Running berserk with their bulging profits, these giant energy companies worldwide are forging a suicide pact with an abused Mother Earth. The projections for what climate eruptions will do to humans and the natural world continue to be underestimated. The realities each year exceed scientists’ predictive models.
With no other driving value system than short-term profits, these artificial entities or companies, and corporations controlling different dangerous technologies, cannot be allowed equal justice under the law with real human beings driven by other far more important life-sustaining and morally enhancing values. For over 2000 years, every major religion has warned about subordination by the merchant class of civilized values. The great “soft energy” or renewable energy prophet and physicist, Amory Lovins, put this critical declaration in modern, secular language when he wrote: “Markets make good servants, but bad masters.”
Our Constitution never once mentions “corporation” or “company” – it only speaks of “We the People” and “persons.” Our national charter needs amending to deal with big corporations, which in turn requires a mass movement. Since ravaging corporations impact people with indiscriminate harm, not caring whether the victims are liberals or conservatives, the political prospect for a decisive left/right coalition is as auspicious as ever.
Tens of millions of hard-pressed American workers have given up on themselves securing a government that works for them, instead of for short-sighted, greedy corporations.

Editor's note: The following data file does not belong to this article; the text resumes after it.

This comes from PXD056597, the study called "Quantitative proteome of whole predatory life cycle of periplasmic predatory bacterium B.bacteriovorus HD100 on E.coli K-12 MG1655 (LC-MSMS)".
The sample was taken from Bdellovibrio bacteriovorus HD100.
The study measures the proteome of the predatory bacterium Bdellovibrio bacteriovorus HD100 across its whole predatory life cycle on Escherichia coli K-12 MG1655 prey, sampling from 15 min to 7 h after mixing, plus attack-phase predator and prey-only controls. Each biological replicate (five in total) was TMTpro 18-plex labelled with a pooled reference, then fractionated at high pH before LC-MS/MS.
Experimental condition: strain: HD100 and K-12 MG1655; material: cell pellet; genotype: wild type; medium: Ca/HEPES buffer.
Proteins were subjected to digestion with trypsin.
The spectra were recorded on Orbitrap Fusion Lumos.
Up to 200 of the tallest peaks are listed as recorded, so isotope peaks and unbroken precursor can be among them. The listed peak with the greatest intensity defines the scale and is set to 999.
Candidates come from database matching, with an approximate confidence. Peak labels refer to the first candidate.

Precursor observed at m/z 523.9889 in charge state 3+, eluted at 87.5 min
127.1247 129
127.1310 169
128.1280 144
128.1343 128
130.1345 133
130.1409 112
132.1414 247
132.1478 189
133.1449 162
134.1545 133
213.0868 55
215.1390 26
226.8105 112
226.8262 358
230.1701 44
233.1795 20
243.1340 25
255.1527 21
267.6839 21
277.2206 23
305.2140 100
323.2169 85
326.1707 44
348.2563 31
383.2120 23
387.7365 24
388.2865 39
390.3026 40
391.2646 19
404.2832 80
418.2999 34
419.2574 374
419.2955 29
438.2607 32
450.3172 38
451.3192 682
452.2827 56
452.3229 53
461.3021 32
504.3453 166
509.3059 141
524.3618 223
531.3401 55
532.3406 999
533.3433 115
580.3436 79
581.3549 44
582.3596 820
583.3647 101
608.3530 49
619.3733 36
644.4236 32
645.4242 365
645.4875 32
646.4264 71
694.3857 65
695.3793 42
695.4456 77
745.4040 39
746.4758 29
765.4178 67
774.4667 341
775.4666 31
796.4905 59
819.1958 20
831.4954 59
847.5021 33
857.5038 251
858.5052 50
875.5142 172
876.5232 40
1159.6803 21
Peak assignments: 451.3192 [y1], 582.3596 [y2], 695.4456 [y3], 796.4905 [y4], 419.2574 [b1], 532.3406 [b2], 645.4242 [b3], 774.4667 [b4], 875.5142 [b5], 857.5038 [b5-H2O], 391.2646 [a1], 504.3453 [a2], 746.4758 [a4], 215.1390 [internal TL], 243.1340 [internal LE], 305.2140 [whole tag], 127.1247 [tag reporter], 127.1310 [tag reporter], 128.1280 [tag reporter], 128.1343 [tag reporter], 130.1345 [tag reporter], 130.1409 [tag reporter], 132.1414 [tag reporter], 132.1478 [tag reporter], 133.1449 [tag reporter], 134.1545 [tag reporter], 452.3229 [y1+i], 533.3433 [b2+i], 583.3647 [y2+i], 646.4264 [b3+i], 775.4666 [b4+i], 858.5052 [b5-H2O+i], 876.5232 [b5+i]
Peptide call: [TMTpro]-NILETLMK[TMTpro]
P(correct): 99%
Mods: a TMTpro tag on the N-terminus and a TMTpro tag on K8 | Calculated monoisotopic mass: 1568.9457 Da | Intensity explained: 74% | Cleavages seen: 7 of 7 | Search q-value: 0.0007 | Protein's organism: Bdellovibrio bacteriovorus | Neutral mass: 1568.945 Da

The pressure for such a coalition is growing daily. Insurance companies, citing climate disaster claims, are skyrocketing homeowners and auto insurance premiums, or worse, either redlining areas or altogether pulling out of some states such as Florida. Some coastal areas will soon be private insurance deserts, requiring entry by state-run insurance coverage, at least for reinsurance purposes.
Overpaid insurance company CEOs are starting to demand bailouts without even guaranteeing coverage for consumers.
Faster and faster, the second, third and fourth waves of after-effects of these man-made natural disasters will become all-enveloping punishers of societies that are failing to head off the looming dangers, now maturing into evermore desperate states of living.
On Capitol Hill, a domestically paralyzed Congress only comes together every year to hoopla its bipartisan mega-billion-dollar additions to the bloated, unaudited Pentagon budget – taking over half of the entire federal government’s operating budget. Congress regularly gives the Generals more than they request.
Meanwhile, back home, tens of millions of hard-pressed American workers have given up on themselves securing a government that works for them, instead of for short-sighted, greedy corporations. These Americans continue to ignore the historically validated truth – no more than one active percent of the citizenry, representing the majority public opinion, can quickly make a large majority of those 535 Congressional Senators and Representatives fight first and foremost for the public interest.